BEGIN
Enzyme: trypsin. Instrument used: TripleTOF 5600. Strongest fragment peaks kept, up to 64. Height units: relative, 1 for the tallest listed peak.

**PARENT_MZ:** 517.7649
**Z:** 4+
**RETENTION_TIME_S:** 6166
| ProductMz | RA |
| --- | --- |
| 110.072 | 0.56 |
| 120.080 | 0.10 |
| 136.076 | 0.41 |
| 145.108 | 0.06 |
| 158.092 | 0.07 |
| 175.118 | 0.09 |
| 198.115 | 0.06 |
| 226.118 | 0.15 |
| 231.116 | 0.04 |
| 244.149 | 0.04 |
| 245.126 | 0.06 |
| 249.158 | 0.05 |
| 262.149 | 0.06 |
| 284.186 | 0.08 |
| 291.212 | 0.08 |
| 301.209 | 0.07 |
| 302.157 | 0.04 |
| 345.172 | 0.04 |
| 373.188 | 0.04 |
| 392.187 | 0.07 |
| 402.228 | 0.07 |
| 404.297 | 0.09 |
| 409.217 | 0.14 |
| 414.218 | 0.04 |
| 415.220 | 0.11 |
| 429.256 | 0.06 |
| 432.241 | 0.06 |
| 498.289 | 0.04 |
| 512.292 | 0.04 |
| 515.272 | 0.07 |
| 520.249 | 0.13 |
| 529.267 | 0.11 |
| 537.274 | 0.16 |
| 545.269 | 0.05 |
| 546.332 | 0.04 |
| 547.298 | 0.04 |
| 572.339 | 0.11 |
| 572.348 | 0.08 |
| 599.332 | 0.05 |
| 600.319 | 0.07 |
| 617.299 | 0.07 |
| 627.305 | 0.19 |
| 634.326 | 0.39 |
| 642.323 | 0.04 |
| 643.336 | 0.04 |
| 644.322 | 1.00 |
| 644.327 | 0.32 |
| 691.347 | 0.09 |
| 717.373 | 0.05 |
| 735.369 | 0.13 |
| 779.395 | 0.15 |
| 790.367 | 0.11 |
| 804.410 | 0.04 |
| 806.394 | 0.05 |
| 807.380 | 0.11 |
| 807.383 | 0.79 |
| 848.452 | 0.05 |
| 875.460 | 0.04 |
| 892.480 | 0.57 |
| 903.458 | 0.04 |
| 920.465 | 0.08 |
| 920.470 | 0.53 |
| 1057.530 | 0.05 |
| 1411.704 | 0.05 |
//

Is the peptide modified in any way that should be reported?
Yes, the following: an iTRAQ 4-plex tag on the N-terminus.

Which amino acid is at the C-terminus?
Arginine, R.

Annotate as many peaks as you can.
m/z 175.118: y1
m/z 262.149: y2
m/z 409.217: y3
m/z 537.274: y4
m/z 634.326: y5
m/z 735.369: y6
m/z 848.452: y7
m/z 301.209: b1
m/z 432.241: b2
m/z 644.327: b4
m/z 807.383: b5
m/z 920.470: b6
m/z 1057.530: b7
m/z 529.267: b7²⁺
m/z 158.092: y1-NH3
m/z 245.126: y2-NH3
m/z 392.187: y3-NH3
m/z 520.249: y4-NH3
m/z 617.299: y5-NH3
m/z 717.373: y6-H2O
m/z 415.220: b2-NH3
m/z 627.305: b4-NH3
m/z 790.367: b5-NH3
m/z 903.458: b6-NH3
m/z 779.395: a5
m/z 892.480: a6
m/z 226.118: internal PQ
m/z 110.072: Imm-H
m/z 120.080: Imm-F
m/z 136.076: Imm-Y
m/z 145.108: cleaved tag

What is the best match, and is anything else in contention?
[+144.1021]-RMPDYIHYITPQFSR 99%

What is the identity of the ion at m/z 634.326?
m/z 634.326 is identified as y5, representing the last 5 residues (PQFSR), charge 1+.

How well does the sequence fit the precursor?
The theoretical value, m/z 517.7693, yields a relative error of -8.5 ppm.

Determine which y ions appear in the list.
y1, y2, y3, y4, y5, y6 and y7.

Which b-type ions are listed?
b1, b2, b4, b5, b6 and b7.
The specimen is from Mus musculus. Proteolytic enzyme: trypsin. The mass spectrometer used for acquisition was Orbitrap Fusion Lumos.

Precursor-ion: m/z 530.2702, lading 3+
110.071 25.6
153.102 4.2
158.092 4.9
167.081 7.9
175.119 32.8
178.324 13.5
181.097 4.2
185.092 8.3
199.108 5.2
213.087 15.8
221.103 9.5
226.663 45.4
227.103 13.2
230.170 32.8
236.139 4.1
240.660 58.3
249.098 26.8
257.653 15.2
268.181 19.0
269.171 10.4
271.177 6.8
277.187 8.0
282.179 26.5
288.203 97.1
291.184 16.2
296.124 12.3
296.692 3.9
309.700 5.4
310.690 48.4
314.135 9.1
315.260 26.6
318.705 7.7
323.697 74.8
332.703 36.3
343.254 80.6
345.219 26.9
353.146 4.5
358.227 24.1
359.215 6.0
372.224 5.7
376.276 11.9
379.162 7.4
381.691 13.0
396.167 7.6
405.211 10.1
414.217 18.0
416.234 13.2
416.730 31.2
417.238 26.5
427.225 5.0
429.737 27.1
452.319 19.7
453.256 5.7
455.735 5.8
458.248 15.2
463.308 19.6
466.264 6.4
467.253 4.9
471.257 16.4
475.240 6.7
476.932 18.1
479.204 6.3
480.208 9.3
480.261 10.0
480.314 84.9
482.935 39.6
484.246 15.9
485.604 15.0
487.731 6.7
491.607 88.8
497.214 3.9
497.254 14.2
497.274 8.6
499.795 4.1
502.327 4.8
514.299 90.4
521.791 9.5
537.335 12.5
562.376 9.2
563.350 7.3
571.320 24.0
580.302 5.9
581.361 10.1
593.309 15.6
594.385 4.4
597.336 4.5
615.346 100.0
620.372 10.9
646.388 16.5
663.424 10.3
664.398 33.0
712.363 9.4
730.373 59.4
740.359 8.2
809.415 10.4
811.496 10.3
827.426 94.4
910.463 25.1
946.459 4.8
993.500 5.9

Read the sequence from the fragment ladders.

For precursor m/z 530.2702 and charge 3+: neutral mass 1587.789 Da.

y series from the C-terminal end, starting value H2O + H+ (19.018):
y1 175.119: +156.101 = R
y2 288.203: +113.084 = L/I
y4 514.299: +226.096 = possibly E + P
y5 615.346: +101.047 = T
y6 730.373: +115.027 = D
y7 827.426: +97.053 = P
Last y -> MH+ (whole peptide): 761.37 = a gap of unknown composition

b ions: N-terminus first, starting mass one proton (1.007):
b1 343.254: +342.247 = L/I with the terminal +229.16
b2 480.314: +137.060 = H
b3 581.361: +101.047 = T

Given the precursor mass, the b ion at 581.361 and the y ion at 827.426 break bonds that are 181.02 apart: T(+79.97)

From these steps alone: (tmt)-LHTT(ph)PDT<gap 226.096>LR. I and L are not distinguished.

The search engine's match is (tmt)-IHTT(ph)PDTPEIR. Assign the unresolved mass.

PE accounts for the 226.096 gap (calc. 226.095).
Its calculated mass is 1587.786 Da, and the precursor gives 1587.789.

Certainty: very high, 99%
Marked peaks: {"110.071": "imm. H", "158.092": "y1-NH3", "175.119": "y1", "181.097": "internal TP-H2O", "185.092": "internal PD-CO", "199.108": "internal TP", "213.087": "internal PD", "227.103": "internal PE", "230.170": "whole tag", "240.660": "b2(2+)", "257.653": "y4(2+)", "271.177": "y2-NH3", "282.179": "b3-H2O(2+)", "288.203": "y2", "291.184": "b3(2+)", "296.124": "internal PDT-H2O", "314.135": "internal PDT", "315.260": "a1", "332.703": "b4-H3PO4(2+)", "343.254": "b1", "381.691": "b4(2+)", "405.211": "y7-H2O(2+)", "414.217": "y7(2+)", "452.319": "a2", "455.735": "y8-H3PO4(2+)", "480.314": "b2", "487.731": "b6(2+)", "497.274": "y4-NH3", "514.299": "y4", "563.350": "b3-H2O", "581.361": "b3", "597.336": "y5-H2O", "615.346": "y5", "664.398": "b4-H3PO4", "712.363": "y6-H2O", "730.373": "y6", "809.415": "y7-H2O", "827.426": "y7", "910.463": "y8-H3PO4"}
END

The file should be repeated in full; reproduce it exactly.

Enzyme: trypsin. Instrument used: TripleTOF 5600. Strongest fragment peaks kept, up to 64. Height units: relative, 1 for the tallest listed peak.

**PARENT_MZ:** 517.7649
**Z:** 4+
**RETENTION_TIME_S:** 6166
| ProductMz | RA |
| --- | --- |
| 110.072 | 0.56 |
| 120.080 | 0.10 |
| 136.076 | 0.41 |
| 145.108 | 0.06 |
| 158.092 | 0.07 |
| 175.118 | 0.09 |
| 198.115 | 0.06 |
| 226.118 | 0.15 |
| 231.116 | 0.04 |
| 244.149 | 0.04 |
| 245.126 | 0.06 |
| 249.158 | 0.05 |
| 262.149 | 0.06 |
| 284.186 | 0.08 |
| 291.212 | 0.08 |
| 301.209 | 0.07 |
| 302.157 | 0.04 |
| 345.172 | 0.04 |
| 373.188 | 0.04 |
| 392.187 | 0.07 |
| 402.228 | 0.07 |
| 404.297 | 0.09 |
| 409.217 | 0.14 |
| 414.218 | 0.04 |
| 415.220 | 0.11 |
| 429.256 | 0.06 |
| 432.241 | 0.06 |
| 498.289 | 0.04 |
| 512.292 | 0.04 |
| 515.272 | 0.07 |
| 520.249 | 0.13 |
| 529.267 | 0.11 |
| 537.274 | 0.16 |
| 545.269 | 0.05 |
| 546.332 | 0.04 |
| 547.298 | 0.04 |
| 572.339 | 0.11 |
| 572.348 | 0.08 |
| 599.332 | 0.05 |
| 600.319 | 0.07 |
| 617.299 | 0.07 |
| 627.305 | 0.19 |
| 634.326 | 0.39 |
| 642.323 | 0.04 |
| 643.336 | 0.04 |
| 644.322 | 1.00 |
| 644.327 | 0.32 |
| 691.347 | 0.09 |
| 717.373 | 0.05 |
| 735.369 | 0.13 |
| 779.395 | 0.15 |
| 790.367 | 0.11 |
| 804.410 | 0.04 |
| 806.394 | 0.05 |
| 807.380 | 0.11 |
| 807.383 | 0.79 |
| 848.452 | 0.05 |
| 875.460 | 0.04 |
| 892.480 | 0.57 |
| 903.458 | 0.04 |
| 920.465 | 0.08 |
| 920.470 | 0.53 |
| 1057.530 | 0.05 |
| 1411.704 | 0.05 |
//

Is the peptide modified in any way that should be reported?
Yes, the following: an iTRAQ 4-plex tag on the N-terminus.

Which amino acid is at the C-terminus?
Arginine, R.

Annotate as many peaks as you can.
m/z 175.118: y1
m/z 262.149: y2
m/z 409.217: y3
m/z 537.274: y4
m/z 634.326: y5
m/z 735.369: y6
m/z 848.452: y7
m/z 301.209: b1
m/z 432.241: b2
m/z 644.327: b4
m/z 807.383: b5
m/z 920.470: b6
m/z 1057.530: b7
m/z 529.267: b7²⁺
m/z 158.092: y1-NH3
m/z 245.126: y2-NH3
m/z 392.187: y3-NH3
m/z 520.249: y4-NH3
m/z 617.299: y5-NH3
m/z 717.373: y6-H2O
m/z 415.220: b2-NH3
m/z 627.305: b4-NH3
m/z 790.367: b5-NH3
m/z 903.458: b6-NH3
m/z 779.395: a5
m/z 892.480: a6
m/z 226.118: internal PQ
m/z 110.072: Imm-H
m/z 120.080: Imm-F
m/z 136.076: Imm-Y
m/z 145.108: cleaved tag

What is the best match, and is anything else in contention?
[+144.1021]-RMPDYIHYITPQFSR 99%

What is the identity of the ion at m/z 634.326?
m/z 634.326 is identified as y5, representing the last 5 residues (PQFSR), charge 1+.

How well does the sequence fit the precursor?
The theoretical value, m/z 517.7693, yields a relative error of -8.5 ppm.

Determine which y ions appear in the list.
y1, y2, y3, y4, y5, y6 and y7.

Which b-type ions are listed?
b1, b2, b4, b5, b6 and b7.
The specimen is from Mus musculus. Proteolytic enzyme: trypsin. The mass spectrometer used for acquisition was Orbitrap Fusion Lumos.

Precursor-ion: m/z 530.2702, lading 3+
110.071 25.6
153.102 4.2
158.092 4.9
167.081 7.9
175.119 32.8
178.324 13.5
181.097 4.2
185.092 8.3
199.108 5.2
213.087 15.8
221.103 9.5
226.663 45.4
227.103 13.2
230.170 32.8
236.139 4.1
240.660 58.3
249.098 26.8
257.653 15.2
268.181 19.0
269.171 10.4
271.177 6.8
277.187 8.0
282.179 26.5
288.203 97.1
291.184 16.2
296.124 12.3
296.692 3.9
309.700 5.4
310.690 48.4
314.135 9.1
315.260 26.6
318.705 7.7
323.697 74.8
332.703 36.3
343.254 80.6
345.219 26.9
353.146 4.5
358.227 24.1
359.215 6.0
372.224 5.7
376.276 11.9
379.162 7.4
381.691 13.0
396.167 7.6
405.211 10.1
414.217 18.0
416.234 13.2
416.730 31.2
417.238 26.5
427.225 5.0
429.737 27.1
452.319 19.7
453.256 5.7
455.735 5.8
458.248 15.2
463.308 19.6
466.264 6.4
467.253 4.9
471.257 16.4
475.240 6.7
476.932 18.1
479.204 6.3
480.208 9.3
480.261 10.0
480.314 84.9
482.935 39.6
484.246 15.9
485.604 15.0
487.731 6.7
491.607 88.8
497.214 3.9
497.254 14.2
497.274 8.6
499.795 4.1
502.327 4.8
514.299 90.4
521.791 9.5
537.335 12.5
562.376 9.2
563.350 7.3
571.320 24.0
580.302 5.9
581.361 10.1
593.309 15.6
594.385 4.4
597.336 4.5
615.346 100.0
620.372 10.9
646.388 16.5
663.424 10.3
664.398 33.0
712.363 9.4
730.373 59.4
740.359 8.2
809.415 10.4
811.496 10.3
827.426 94.4
910.463 25.1
946.459 4.8
993.500 5.9

Read the sequence from the fragment ladders.

For precursor m/z 530.2702 and charge 3+: neutral mass 1587.789 Da.

y series from the C-terminal end, starting value H2O + H+ (19.018):
y1 175.119: +156.101 = R
y2 288.203: +113.084 = L/I
y4 514.299: +226.096 = possibly E + P
y5 615.346: +101.047 = T
y6 730.373: +115.027 = D
y7 827.426: +97.053 = P
Last y -> MH+ (whole peptide): 761.37 = a gap of unknown composition

b ions: N-terminus first, starting mass one proton (1.007):
b1 343.254: +342.247 = L/I with the terminal +229.16
b2 480.314: +137.060 = H
b3 581.361: +101.047 = T

Given the precursor mass, the b ion at 581.361 and the y ion at 827.426 break bonds that are 181.02 apart: T(+79.97)

From these steps alone: (tmt)-LHTT(ph)PDT<gap 226.096>LR. I and L are not distinguished.

The search engine's match is (tmt)-IHTT(ph)PDTPEIR. Assign the unresolved mass.

PE accounts for the 226.096 gap (calc. 226.095).
Its calculated mass is 1587.786 Da, and the precursor gives 1587.789.

Certainty: very high, 99%
Marked peaks: {"110.071": "imm. H", "158.092": "y1-NH3", "175.119": "y1", "181.097": "internal TP-H2O", "185.092": "internal PD-CO", "199.108": "internal TP", "213.087": "internal PD", "227.103": "internal PE", "230.170": "whole tag", "240.660": "b2(2+)", "257.653": "y4(2+)", "271.177": "y2-NH3", "282.179": "b3-H2O(2+)", "288.203": "y2", "291.184": "b3(2+)", "296.124": "internal PDT-H2O", "314.135": "internal PDT", "315.260": "a1", "332.703": "b4-H3PO4(2+)", "343.254": "b1", "381.691": "b4(2+)", "405.211": "y7-H2O(2+)", "414.217": "y7(2+)", "452.319": "a2", "455.735": "y8-H3PO4(2+)", "480.314": "b2", "487.731": "b6(2+)", "497.274": "y4-NH3", "514.299": "y4", "563.350": "b3-H2O", "581.361": "b3", "597.336": "y5-H2O", "615.346": "y5", "664.398": "b4-H3PO4", "712.363": "y6-H2O", "730.373": "y6", "809.415": "y7-H2O", "827.426": "y7", "910.463": "y8-H3PO4"}